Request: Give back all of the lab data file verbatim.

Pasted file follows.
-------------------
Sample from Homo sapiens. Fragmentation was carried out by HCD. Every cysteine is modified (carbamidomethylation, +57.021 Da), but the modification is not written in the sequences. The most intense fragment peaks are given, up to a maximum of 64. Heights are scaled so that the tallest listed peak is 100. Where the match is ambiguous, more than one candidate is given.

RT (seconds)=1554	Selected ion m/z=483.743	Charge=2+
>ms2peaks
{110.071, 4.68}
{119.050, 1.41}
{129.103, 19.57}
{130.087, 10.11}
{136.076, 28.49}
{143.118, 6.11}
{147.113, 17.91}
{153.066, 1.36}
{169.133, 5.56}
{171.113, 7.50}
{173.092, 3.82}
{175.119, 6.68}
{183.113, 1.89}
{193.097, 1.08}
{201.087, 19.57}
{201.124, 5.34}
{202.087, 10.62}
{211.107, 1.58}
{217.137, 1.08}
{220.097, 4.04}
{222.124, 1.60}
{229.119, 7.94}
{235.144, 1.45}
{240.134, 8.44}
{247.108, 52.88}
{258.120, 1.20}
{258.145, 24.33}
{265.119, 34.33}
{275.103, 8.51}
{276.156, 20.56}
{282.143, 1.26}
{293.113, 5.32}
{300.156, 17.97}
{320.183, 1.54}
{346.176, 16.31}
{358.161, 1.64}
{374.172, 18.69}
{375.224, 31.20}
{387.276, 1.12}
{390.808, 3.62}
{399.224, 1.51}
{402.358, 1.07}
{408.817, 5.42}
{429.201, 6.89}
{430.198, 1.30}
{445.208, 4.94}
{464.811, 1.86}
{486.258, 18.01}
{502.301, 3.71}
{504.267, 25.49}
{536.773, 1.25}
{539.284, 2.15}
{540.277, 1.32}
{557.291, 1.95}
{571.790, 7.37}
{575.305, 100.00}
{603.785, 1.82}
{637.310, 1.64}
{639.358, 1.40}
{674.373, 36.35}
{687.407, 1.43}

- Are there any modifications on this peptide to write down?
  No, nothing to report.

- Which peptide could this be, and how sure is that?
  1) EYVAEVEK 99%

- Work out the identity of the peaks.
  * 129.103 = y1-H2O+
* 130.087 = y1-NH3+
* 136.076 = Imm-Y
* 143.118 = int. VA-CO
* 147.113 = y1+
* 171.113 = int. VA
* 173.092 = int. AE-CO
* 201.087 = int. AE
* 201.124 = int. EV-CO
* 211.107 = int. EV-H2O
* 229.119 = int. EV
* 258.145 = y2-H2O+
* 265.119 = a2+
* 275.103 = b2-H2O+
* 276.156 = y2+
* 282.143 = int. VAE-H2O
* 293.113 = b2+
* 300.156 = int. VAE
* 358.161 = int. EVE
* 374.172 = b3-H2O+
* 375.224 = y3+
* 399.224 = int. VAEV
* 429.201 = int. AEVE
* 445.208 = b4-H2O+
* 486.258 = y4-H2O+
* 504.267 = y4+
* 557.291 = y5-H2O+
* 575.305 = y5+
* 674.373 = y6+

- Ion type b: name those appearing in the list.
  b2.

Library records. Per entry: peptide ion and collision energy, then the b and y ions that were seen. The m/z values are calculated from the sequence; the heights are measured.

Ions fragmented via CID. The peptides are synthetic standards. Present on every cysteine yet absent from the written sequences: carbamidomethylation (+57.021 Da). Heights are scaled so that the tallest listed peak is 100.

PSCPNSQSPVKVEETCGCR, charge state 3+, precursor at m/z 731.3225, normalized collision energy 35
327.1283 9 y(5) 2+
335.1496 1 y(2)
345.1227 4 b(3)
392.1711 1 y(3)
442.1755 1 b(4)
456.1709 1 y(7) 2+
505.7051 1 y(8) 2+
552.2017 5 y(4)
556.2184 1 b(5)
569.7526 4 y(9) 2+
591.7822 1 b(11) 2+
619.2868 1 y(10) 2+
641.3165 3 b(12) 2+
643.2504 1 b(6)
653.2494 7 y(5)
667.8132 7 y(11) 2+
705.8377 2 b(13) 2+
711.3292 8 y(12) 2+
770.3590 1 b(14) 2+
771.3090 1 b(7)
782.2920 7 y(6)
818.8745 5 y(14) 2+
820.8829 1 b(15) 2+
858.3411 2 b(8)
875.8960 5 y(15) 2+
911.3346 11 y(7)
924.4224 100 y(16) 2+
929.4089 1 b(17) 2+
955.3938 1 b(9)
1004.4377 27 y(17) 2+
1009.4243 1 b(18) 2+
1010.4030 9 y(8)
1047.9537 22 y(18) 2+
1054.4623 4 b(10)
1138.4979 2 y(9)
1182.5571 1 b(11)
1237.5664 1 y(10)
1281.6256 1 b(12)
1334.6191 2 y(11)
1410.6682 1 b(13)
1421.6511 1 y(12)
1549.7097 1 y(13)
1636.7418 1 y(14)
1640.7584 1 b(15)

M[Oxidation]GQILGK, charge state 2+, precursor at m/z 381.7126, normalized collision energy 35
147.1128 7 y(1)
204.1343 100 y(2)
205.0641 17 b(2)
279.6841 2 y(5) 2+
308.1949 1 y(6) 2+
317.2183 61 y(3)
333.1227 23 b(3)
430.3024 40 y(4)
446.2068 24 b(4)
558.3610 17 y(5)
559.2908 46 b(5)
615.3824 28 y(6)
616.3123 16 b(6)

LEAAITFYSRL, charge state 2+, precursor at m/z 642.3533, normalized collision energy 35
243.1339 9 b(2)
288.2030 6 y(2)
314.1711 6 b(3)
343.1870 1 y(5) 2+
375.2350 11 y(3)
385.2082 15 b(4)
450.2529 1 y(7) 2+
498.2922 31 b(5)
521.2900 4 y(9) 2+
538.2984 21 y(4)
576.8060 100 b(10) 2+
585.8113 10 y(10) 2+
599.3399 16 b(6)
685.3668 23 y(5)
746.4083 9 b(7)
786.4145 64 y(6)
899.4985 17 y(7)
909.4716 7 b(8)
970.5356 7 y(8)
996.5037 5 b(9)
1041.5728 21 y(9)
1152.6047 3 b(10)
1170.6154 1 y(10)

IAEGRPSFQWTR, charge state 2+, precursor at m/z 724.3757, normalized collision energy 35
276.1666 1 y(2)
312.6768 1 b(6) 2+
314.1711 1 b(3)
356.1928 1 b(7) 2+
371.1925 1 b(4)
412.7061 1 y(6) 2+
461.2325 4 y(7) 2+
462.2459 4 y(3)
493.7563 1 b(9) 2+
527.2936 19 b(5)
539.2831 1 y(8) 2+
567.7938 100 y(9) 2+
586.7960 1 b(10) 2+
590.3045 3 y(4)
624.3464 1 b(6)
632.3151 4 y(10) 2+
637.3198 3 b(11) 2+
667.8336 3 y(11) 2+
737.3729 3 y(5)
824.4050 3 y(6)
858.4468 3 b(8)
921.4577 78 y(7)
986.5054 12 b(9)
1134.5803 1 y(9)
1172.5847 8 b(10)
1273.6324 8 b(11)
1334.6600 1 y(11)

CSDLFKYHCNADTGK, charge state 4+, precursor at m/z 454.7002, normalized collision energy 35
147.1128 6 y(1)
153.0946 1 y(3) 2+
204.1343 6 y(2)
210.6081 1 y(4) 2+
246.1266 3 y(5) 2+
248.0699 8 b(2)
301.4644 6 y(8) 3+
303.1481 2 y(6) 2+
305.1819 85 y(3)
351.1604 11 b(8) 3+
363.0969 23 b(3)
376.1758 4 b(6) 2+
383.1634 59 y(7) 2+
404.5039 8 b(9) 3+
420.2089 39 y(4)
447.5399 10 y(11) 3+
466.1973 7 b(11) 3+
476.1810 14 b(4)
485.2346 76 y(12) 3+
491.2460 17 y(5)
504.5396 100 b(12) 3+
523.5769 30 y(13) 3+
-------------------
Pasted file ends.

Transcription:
Sample from Homo sapiens. Fragmentation was carried out by HCD. Every cysteine is modified (carbamidomethylation, +57.021 Da), but the modification is not written in the sequences. The most intense fragment peaks are given, up to a maximum of 64. Heights are scaled so that the tallest listed peak is 100. Where the match is ambiguous, more than one candidate is given.

RT (seconds)=1554	Selected ion m/z=483.743	Charge=2+
>ms2peaks
{110.071, 4.68}
{119.050, 1.41}
{129.103, 19.57}
{130.087, 10.11}
{136.076, 28.49}
{143.118, 6.11}
{147.113, 17.91}
{153.066, 1.36}
{169.133, 5.56}
{171.113, 7.50}
{173.092, 3.82}
{175.119, 6.68}
{183.113, 1.89}
{193.097, 1.08}
{201.087, 19.57}
{201.124, 5.34}
{202.087, 10.62}
{211.107, 1.58}
{217.137, 1.08}
{220.097, 4.04}
{222.124, 1.60}
{229.119, 7.94}
{235.144, 1.45}
{240.134, 8.44}
{247.108, 52.88}
{258.120, 1.20}
{258.145, 24.33}
{265.119, 34.33}
{275.103, 8.51}
{276.156, 20.56}
{282.143, 1.26}
{293.113, 5.32}
{300.156, 17.97}
{320.183, 1.54}
{346.176, 16.31}
{358.161, 1.64}
{374.172, 18.69}
{375.224, 31.20}
{387.276, 1.12}
{390.808, 3.62}
{399.224, 1.51}
{402.358, 1.07}
{408.817, 5.42}
{429.201, 6.89}
{430.198, 1.30}
{445.208, 4.94}
{464.811, 1.86}
{486.258, 18.01}
{502.301, 3.71}
{504.267, 25.49}
{536.773, 1.25}
{539.284, 2.15}
{540.277, 1.32}
{557.291, 1.95}
{571.790, 7.37}
{575.305, 100.00}
{603.785, 1.82}
{637.310, 1.64}
{639.358, 1.40}
{674.373, 36.35}
{687.407, 1.43}

- Are there any modifications on this peptide to write down?
  No, nothing to report.

- Which peptide could this be, and how sure is that?
  1) EYVAEVEK 99%

- Work out the identity of the peaks.
  * 129.103 = y1-H2O+
* 130.087 = y1-NH3+
* 136.076 = Imm-Y
* 143.118 = int. VA-CO
* 147.113 = y1+
* 171.113 = int. VA
* 173.092 = int. AE-CO
* 201.087 = int. AE
* 201.124 = int. EV-CO
* 211.107 = int. EV-H2O
* 229.119 = int. EV
* 258.145 = y2-H2O+
* 265.119 = a2+
* 275.103 = b2-H2O+
* 276.156 = y2+
* 282.143 = int. VAE-H2O
* 293.113 = b2+
* 300.156 = int. VAE
* 358.161 = int. EVE
* 374.172 = b3-H2O+
* 375.224 = y3+
* 399.224 = int. VAEV
* 429.201 = int. AEVE
* 445.208 = b4-H2O+
* 486.258 = y4-H2O+
* 504.267 = y4+
* 557.291 = y5-H2O+
* 575.305 = y5+
* 674.373 = y6+

- Ion type b: name those appearing in the list.
  b2.

Library records. Per entry: peptide ion and collision energy, then the b and y ions that were seen. The m/z values are calculated from the sequence; the heights are measured.

Ions fragmented via CID. The peptides are synthetic standards. Present on every cysteine yet absent from the written sequences: carbamidomethylation (+57.021 Da). Heights are scaled so that the tallest listed peak is 100.

PSCPNSQSPVKVEETCGCR, charge state 3+, precursor at m/z 731.3225, normalized collision energy 35
327.1283 9 y(5) 2+
335.1496 1 y(2)
345.1227 4 b(3)
392.1711 1 y(3)
442.1755 1 b(4)
456.1709 1 y(7) 2+
505.7051 1 y(8) 2+
552.2017 5 y(4)
556.2184 1 b(5)
569.7526 4 y(9) 2+
591.7822 1 b(11) 2+
619.2868 1 y(10) 2+
641.3165 3 b(12) 2+
643.2504 1 b(6)
653.2494 7 y(5)
667.8132 7 y(11) 2+
705.8377 2 b(13) 2+
711.3292 8 y(12) 2+
770.3590 1 b(14) 2+
771.3090 1 b(7)
782.2920 7 y(6)
818.8745 5 y(14) 2+
820.8829 1 b(15) 2+
858.3411 2 b(8)
875.8960 5 y(15) 2+
911.3346 11 y(7)
924.4224 100 y(16) 2+
929.4089 1 b(17) 2+
955.3938 1 b(9)
1004.4377 27 y(17) 2+
1009.4243 1 b(18) 2+
1010.4030 9 y(8)
1047.9537 22 y(18) 2+
1054.4623 4 b(10)
1138.4979 2 y(9)
1182.5571 1 b(11)
1237.5664 1 y(10)
1281.6256 1 b(12)
1334.6191 2 y(11)
1410.6682 1 b(13)
1421.6511 1 y(12)
1549.7097 1 y(13)
1636.7418 1 y(14)
1640.7584 1 b(15)

M[Oxidation]GQILGK, charge state 2+, precursor at m/z 381.7126, normalized collision energy 35
147.1128 7 y(1)
204.1343 100 y(2)
205.0641 17 b(2)
279.6841 2 y(5) 2+
308.1949 1 y(6) 2+
317.2183 61 y(3)
333.1227 23 b(3)
430.3024 40 y(4)
446.2068 24 b(4)
558.3610 17 y(5)
559.2908 46 b(5)
615.3824 28 y(6)
616.3123 16 b(6)

LEAAITFYSRL, charge state 2+, precursor at m/z 642.3533, normalized collision energy 35
243.1339 9 b(2)
288.2030 6 y(2)
314.1711 6 b(3)
343.1870 1 y(5) 2+
375.2350 11 y(3)
385.2082 15 b(4)
450.2529 1 y(7) 2+
498.2922 31 b(5)
521.2900 4 y(9) 2+
538.2984 21 y(4)
576.8060 100 b(10) 2+
585.8113 10 y(10) 2+
599.3399 16 b(6)
685.3668 23 y(5)
746.4083 9 b(7)
786.4145 64 y(6)
899.4985 17 y(7)
909.4716 7 b(8)
970.5356 7 y(8)
996.5037 5 b(9)
1041.5728 21 y(9)
1152.6047 3 b(10)
1170.6154 1 y(10)

IAEGRPSFQWTR, charge state 2+, precursor at m/z 724.3757, normalized collision energy 35
276.1666 1 y(2)
312.6768 1 b(6) 2+
314.1711 1 b(3)
356.1928 1 b(7) 2+
371.1925 1 b(4)
412.7061 1 y(6) 2+
461.2325 4 y(7) 2+
462.2459 4 y(3)
493.7563 1 b(9) 2+
527.2936 19 b(5)
539.2831 1 y(8) 2+
567.7938 100 y(9) 2+
586.7960 1 b(10) 2+
590.3045 3 y(4)
624.3464 1 b(6)
632.3151 4 y(10) 2+
637.3198 3 b(11) 2+
667.8336 3 y(11) 2+
737.3729 3 y(5)
824.4050 3 y(6)
858.4468 3 b(8)
921.4577 78 y(7)
986.5054 12 b(9)
1134.5803 1 y(9)
1172.5847 8 b(10)
1273.6324 8 b(11)
1334.6600 1 y(11)

CSDLFKYHCNADTGK, charge state 4+, precursor at m/z 454.7002, normalized collision energy 35
147.1128 6 y(1)
153.0946 1 y(3) 2+
204.1343 6 y(2)
210.6081 1 y(4) 2+
246.1266 3 y(5) 2+
248.0699 8 b(2)
301.4644 6 y(8) 3+
303.1481 2 y(6) 2+
305.1819 85 y(3)
351.1604 11 b(8) 3+
363.0969 23 b(3)
376.1758 4 b(6) 2+
383.1634 59 y(7) 2+
404.5039 8 b(9) 3+
420.2089 39 y(4)
447.5399 10 y(11) 3+
466.1973 7 b(11) 3+
476.1810 14 b(4)
485.2346 76 y(12) 3+
491.2460 17 y(5)
504.5396 100 b(12) 3+
523.5769 30 y(13) 3+